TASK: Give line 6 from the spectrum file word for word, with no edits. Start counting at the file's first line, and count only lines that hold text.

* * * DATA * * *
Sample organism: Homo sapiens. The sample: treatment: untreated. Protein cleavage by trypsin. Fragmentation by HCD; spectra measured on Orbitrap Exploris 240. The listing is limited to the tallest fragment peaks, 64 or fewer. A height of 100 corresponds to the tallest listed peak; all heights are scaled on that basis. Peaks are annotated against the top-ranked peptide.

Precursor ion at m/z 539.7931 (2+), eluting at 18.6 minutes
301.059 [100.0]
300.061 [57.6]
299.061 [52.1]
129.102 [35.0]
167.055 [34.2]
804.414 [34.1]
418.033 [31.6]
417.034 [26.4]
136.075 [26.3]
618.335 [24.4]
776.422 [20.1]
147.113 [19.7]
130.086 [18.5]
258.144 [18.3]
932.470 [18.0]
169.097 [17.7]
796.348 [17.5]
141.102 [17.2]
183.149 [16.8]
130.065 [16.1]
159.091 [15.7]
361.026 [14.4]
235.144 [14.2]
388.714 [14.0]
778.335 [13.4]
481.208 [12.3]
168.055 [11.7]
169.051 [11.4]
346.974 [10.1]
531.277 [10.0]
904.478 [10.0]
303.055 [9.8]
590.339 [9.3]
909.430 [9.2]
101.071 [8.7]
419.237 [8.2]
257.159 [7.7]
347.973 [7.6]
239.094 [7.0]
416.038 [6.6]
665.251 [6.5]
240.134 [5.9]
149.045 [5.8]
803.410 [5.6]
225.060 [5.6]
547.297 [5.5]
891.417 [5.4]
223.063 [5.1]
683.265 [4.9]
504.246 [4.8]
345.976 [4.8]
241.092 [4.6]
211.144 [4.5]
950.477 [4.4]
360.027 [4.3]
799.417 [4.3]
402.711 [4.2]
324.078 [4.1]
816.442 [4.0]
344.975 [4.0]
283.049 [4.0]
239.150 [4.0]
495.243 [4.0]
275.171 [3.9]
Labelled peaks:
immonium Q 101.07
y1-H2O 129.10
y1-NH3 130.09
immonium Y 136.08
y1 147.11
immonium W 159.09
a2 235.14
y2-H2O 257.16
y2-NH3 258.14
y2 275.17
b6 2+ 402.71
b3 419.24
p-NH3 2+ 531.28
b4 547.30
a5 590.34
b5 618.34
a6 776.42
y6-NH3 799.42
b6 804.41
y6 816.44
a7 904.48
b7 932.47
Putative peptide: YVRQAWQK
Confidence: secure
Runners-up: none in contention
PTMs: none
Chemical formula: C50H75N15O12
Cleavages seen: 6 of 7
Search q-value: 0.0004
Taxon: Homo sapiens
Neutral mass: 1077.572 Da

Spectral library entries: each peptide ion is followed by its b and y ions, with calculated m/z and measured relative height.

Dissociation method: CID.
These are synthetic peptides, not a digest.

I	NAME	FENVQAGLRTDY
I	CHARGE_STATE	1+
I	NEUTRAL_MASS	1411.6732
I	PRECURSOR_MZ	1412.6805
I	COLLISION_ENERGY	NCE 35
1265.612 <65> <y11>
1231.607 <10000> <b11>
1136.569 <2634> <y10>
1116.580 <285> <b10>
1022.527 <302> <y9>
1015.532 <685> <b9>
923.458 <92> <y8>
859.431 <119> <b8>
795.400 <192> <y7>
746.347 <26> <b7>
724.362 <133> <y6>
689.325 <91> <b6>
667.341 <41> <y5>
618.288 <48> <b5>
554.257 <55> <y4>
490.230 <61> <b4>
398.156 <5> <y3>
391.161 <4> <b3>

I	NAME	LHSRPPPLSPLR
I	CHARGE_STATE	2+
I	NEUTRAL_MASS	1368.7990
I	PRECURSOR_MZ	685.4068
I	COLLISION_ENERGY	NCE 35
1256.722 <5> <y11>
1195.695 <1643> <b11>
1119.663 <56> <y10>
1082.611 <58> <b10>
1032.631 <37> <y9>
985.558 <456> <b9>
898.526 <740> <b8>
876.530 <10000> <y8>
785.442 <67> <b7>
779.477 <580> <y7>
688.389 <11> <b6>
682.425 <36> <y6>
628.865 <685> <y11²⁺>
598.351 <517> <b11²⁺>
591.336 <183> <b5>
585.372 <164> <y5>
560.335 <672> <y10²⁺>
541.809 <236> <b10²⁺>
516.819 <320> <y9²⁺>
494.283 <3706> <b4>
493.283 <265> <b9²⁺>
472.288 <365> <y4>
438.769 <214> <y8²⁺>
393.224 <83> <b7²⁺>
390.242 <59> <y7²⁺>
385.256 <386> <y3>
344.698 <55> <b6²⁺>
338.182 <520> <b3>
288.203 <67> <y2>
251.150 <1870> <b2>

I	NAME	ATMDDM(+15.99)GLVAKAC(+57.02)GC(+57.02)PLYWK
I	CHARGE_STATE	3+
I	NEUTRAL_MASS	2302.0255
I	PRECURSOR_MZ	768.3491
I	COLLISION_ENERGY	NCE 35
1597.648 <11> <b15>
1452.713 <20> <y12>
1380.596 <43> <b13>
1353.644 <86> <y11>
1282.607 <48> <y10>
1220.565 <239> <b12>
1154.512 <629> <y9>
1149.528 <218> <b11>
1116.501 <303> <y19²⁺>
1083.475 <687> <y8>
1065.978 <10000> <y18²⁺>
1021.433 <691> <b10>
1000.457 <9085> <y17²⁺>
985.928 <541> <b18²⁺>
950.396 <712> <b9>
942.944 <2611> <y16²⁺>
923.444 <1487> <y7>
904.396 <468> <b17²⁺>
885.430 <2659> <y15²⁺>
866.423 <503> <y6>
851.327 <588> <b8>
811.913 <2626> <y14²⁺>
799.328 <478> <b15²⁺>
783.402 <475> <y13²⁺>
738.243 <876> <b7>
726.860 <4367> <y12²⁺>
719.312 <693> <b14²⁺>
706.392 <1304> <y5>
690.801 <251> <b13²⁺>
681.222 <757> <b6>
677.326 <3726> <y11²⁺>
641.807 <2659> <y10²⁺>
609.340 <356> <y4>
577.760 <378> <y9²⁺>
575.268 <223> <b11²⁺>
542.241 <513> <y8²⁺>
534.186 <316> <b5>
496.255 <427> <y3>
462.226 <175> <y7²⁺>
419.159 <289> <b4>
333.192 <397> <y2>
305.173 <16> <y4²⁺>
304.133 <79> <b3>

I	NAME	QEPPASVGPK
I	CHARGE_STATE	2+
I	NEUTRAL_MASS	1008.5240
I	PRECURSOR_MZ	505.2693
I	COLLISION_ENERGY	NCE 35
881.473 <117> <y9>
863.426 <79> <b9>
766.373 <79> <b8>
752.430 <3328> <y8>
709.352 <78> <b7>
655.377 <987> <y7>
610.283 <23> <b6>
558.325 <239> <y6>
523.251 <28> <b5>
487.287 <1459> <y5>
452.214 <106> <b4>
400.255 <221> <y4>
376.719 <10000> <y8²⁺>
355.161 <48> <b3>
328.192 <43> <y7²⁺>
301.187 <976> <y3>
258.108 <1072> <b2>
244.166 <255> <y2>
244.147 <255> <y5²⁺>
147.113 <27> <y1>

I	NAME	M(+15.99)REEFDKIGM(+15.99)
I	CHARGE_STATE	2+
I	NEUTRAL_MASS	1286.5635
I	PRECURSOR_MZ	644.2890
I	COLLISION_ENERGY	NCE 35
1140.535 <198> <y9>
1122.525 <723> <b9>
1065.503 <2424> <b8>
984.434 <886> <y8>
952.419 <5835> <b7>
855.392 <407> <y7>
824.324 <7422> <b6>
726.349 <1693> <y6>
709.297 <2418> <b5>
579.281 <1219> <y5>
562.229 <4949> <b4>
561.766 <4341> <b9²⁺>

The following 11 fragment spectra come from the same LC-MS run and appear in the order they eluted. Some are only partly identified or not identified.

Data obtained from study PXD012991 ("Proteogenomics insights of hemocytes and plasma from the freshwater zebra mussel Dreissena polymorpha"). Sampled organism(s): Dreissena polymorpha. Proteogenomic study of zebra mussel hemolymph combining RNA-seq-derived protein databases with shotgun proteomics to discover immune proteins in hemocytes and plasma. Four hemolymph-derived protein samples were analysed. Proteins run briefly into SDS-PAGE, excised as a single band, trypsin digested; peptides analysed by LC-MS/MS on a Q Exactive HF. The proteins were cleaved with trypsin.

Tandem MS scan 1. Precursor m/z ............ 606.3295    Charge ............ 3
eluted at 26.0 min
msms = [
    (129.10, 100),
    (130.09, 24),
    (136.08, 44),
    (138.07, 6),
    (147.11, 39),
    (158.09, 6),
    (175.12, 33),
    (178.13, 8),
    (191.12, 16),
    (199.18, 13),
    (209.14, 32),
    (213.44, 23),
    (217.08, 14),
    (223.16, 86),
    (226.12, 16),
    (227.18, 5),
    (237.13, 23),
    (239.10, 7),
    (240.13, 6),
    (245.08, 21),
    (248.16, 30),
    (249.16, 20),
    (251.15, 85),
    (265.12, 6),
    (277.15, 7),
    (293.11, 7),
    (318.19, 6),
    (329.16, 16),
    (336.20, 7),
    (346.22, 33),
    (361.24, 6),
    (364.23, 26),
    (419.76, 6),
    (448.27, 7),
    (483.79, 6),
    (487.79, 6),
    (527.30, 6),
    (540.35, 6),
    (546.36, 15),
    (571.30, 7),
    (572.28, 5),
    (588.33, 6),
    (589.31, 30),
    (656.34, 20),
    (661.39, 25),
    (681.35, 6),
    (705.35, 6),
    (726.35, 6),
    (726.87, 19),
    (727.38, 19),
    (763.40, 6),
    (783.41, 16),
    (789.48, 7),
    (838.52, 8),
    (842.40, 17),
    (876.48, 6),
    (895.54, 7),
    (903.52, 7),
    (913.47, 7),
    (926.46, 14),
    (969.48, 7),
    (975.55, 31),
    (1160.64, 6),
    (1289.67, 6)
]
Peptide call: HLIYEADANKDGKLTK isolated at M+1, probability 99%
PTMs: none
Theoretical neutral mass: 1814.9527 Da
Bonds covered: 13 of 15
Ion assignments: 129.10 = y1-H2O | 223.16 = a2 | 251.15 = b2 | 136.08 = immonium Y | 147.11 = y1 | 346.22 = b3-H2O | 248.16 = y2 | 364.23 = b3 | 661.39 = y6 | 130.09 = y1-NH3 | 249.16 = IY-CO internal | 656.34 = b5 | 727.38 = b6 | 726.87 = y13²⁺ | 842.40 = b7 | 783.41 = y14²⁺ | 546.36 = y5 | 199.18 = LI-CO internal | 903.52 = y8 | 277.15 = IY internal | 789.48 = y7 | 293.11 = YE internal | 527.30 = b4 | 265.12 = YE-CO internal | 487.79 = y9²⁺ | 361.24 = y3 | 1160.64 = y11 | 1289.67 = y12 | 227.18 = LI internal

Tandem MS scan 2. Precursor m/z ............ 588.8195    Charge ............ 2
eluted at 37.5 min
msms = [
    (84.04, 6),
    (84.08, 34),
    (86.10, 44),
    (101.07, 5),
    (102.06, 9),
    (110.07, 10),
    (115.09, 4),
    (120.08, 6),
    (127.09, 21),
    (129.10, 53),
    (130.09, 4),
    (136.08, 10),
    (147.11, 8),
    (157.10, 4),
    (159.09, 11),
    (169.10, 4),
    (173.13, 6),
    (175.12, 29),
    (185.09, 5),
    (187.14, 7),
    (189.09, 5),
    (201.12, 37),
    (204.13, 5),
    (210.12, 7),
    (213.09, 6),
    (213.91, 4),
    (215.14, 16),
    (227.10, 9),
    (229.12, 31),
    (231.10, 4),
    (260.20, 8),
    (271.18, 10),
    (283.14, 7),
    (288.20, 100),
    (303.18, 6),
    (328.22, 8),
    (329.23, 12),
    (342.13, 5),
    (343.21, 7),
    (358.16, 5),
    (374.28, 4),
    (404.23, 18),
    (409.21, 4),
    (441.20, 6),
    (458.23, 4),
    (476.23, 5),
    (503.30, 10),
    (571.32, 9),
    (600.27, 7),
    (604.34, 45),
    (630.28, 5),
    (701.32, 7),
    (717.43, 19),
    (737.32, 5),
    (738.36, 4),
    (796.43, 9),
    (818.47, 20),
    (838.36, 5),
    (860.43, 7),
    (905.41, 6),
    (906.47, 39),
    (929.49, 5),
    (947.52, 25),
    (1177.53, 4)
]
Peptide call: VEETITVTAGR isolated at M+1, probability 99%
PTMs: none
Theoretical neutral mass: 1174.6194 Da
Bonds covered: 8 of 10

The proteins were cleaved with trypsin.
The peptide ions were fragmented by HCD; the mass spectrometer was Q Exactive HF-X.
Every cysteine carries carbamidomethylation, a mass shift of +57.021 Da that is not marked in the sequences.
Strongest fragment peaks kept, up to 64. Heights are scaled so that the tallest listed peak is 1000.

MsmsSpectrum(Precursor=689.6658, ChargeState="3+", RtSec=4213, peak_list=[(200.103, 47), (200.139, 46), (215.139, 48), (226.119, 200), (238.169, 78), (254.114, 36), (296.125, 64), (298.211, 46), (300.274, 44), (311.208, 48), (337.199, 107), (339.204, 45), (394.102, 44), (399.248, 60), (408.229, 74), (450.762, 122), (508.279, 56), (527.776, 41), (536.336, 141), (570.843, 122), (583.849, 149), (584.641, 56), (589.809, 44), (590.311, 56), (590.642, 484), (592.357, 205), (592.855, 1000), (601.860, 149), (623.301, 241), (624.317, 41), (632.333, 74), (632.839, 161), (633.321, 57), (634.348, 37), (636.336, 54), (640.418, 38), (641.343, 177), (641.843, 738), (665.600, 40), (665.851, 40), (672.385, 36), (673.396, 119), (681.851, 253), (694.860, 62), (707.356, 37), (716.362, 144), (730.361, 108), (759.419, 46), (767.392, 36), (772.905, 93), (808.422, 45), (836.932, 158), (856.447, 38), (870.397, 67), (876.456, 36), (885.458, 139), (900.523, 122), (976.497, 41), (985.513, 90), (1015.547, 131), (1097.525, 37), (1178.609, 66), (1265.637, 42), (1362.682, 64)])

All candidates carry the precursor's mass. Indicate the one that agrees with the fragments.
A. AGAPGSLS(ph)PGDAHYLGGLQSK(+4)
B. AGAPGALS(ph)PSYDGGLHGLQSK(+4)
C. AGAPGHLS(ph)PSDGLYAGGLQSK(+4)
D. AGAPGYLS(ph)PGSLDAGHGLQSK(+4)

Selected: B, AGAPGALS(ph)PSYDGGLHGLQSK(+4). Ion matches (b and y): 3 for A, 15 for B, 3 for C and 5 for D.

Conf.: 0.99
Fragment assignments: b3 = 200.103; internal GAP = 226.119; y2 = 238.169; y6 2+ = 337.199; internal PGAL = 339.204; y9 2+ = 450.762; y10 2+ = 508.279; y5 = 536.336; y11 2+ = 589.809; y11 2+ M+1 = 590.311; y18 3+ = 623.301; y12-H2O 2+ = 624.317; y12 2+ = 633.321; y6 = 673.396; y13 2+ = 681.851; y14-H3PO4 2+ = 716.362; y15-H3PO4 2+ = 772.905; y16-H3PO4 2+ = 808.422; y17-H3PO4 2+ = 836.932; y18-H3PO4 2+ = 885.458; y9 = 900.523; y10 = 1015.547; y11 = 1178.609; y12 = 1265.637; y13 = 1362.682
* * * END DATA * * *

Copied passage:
129.102 [35.0]